I remember being inside the IBM building when I was a young boy. I used to go there to help my uncle, who was a janitor on the facilities team. Now, because of Year Up and my training, I could be a telecom technician or an engineer there in the future. I’m not restricted to certain types of jobs anymore.
After high school I was caught in a cycle familiar to a lot of my peers. Money was tight and I was unsure of what I wanted to do, so I started at community college. I was working full-time and going to school full-time. In the end, I had to drop out of school to focus on my job at Best Buy. It was a great place for me to work because I loved technology, but I kept thinking I could be doing more.
I was at a point in my life where I needed to make a big change. My friend Carlos, a Year Up graduate, told me about the program. I went to orientation and was all for it. I couldn’t believe that after five months of training I could get an internship at a big company in Silicon Valley. I thought, “How can you work there and not be a genius or have a degree?” I knew I couldn’t take this huge opportunity for granted.
Even though I had some basic tech knowledge from my time at Best Buy, I was able to learn more advanced skills. I also discovered that I really enjoy helping people, and I began to be seen as a leader. If there was a chance to participate, I raised my hand – from the first day to the last. I was really serious about the program because I thought it could be my last shot. That hard work led me to an internship at LinkedIn.
During my internship I worked with LinkedIn’s telecommunications-operations team. At first, I was finishing my work more quickly than they could give me assignments, so I had some extra time. I overheard some managers talking about a problem with the conference rooms and how we needed a way to let people know when we were in meetings. I did some research on how much blank door signs would cost and made a prototype that everyone could use. My manager was really impressed with my work, and I think they recognized that I’m willing to put in extra effort and due diligence.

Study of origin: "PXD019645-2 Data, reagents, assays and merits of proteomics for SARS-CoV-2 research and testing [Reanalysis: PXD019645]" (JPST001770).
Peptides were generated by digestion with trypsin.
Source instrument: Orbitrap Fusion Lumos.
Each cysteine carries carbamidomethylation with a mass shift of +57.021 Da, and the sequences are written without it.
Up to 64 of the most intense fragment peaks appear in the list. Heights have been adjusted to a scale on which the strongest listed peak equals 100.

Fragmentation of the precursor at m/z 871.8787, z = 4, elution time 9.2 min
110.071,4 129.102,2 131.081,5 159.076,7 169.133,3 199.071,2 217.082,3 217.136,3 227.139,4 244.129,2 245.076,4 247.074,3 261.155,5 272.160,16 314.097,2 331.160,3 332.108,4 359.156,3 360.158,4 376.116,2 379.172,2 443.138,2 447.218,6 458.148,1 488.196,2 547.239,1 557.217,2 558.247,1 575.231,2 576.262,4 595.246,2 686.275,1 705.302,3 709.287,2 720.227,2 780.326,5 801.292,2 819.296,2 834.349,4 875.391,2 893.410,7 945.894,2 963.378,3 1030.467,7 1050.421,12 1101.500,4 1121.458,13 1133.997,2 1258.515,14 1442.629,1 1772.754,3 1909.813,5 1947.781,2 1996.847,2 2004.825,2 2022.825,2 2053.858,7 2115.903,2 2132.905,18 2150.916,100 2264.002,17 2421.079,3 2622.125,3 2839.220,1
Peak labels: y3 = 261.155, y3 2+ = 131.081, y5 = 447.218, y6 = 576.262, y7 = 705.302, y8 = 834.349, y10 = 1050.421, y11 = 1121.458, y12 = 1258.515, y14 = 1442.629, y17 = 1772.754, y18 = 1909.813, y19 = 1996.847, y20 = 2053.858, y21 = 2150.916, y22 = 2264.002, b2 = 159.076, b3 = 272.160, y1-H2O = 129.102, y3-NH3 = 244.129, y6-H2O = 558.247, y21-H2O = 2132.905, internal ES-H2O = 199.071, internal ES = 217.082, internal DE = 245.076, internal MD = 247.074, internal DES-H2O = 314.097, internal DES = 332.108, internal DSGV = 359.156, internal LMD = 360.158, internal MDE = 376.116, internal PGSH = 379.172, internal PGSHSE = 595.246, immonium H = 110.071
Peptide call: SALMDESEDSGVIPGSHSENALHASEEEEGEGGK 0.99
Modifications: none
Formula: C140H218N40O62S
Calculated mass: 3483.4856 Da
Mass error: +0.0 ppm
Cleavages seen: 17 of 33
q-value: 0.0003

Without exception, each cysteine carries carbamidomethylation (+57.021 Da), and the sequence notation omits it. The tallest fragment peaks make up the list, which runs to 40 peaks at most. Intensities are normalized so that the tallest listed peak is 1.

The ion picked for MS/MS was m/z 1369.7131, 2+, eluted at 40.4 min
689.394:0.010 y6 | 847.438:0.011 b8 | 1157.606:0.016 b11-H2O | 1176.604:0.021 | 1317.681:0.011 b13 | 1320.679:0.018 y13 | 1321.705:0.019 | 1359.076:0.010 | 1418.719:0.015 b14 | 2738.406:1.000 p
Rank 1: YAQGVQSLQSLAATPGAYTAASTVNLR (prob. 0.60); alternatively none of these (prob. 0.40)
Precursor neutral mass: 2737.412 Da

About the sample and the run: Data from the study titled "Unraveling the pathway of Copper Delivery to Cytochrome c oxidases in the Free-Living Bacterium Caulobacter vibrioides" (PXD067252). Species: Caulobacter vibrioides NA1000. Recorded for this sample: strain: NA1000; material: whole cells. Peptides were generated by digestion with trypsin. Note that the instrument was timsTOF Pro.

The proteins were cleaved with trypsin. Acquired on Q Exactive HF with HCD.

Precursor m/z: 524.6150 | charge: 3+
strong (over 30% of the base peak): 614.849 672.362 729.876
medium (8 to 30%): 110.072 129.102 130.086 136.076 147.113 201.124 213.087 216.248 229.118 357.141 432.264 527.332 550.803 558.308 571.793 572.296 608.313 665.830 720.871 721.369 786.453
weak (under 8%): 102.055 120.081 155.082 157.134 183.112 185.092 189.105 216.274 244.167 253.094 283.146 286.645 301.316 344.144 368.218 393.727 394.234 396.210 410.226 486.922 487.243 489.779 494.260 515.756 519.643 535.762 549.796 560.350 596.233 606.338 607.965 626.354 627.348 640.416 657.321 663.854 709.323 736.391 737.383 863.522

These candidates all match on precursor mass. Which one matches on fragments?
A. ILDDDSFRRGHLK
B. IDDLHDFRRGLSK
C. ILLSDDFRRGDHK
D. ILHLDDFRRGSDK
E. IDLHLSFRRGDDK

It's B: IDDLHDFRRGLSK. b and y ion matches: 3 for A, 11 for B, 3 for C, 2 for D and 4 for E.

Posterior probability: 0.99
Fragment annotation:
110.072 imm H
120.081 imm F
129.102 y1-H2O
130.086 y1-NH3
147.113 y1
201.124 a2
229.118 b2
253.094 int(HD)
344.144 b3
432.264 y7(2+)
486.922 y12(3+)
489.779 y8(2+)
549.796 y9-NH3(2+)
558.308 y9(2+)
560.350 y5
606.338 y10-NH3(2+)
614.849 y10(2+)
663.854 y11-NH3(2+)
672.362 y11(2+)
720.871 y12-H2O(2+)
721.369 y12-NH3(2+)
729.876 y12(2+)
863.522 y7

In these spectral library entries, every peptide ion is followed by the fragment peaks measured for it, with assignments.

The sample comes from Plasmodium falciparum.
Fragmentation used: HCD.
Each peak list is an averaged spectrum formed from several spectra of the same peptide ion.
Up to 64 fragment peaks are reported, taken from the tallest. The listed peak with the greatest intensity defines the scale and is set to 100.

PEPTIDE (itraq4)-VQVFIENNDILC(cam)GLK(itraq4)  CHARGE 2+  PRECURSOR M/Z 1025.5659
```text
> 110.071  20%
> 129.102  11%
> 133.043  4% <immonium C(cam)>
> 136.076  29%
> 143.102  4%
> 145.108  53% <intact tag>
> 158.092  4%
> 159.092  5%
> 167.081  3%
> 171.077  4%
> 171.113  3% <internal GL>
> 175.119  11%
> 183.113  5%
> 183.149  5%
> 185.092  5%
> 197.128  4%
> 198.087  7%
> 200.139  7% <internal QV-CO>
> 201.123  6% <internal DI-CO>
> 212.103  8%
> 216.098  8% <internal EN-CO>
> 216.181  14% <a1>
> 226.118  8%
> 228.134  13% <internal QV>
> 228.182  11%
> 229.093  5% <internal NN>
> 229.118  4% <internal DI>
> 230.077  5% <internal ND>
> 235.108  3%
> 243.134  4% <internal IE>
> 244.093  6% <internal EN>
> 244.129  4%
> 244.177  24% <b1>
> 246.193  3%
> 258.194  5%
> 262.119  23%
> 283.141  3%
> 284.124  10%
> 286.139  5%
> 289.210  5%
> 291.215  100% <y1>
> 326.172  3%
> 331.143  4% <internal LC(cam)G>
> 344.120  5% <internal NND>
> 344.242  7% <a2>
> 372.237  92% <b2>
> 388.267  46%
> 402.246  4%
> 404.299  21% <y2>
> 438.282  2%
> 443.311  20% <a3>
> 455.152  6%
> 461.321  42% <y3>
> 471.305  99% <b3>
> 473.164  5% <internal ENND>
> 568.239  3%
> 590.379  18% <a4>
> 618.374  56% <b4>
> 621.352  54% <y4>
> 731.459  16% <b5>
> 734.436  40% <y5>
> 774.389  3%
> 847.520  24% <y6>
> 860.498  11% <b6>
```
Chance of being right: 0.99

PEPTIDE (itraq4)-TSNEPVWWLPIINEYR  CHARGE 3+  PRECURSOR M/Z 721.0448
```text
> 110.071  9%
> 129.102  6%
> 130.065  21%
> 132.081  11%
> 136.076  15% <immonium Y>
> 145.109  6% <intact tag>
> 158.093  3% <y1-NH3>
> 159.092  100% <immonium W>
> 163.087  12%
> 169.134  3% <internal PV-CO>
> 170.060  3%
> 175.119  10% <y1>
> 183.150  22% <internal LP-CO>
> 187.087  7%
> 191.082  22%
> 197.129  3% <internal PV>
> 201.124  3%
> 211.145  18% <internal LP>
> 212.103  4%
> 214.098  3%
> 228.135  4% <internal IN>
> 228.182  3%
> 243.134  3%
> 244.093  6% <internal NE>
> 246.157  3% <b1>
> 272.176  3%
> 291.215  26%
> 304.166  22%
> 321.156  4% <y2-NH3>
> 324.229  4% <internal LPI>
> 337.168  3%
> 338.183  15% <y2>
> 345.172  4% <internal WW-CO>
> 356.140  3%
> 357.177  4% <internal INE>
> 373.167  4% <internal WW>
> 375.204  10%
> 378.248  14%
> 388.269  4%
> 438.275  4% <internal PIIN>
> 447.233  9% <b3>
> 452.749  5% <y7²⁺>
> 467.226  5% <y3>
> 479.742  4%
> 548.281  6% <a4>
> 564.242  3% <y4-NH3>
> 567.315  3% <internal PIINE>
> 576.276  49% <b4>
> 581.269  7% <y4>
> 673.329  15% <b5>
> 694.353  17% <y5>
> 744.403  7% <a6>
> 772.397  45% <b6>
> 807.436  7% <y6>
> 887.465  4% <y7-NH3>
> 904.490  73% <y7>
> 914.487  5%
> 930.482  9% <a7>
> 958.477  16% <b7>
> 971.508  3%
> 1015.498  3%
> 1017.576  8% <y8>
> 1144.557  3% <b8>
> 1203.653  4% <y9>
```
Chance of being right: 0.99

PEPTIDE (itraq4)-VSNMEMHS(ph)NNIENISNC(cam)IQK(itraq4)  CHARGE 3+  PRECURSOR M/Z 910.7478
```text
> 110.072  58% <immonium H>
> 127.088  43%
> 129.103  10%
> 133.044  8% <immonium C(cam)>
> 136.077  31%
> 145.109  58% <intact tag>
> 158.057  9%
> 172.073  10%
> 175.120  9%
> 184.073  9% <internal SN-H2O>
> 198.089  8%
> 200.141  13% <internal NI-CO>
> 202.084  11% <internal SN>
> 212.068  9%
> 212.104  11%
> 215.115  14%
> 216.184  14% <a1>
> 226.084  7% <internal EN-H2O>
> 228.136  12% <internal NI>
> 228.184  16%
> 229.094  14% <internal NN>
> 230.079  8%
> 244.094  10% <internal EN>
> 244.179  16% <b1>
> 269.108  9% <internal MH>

Towards the end of my internship, I was offered a full-time contract position. It was a dream come true. In my current role, I wear a lot of different hats, assisting customers and employees with tech issues. At LinkedIn I have room to grow and stand out.
This job has allowed me to save money and help my family live more comfortably. But I’m just getting started. I want to return to school full-time to study IT and get an associate and then bachelor’s degree. I’d like to be certified for telecommunications and eventually start my own company to offer education and training to people who face the same obstacles I have.
As a graduate of Year Up, I have been on both sides of the Opportunity Divide. I used to accept lack of opportunity as a way of life, but as an adult I’ve learned to create my own success. It’s the hard work you put in that counts. Year Up catapulted me into what I should be doing, but there is still much more work to be done. This is just the beginning.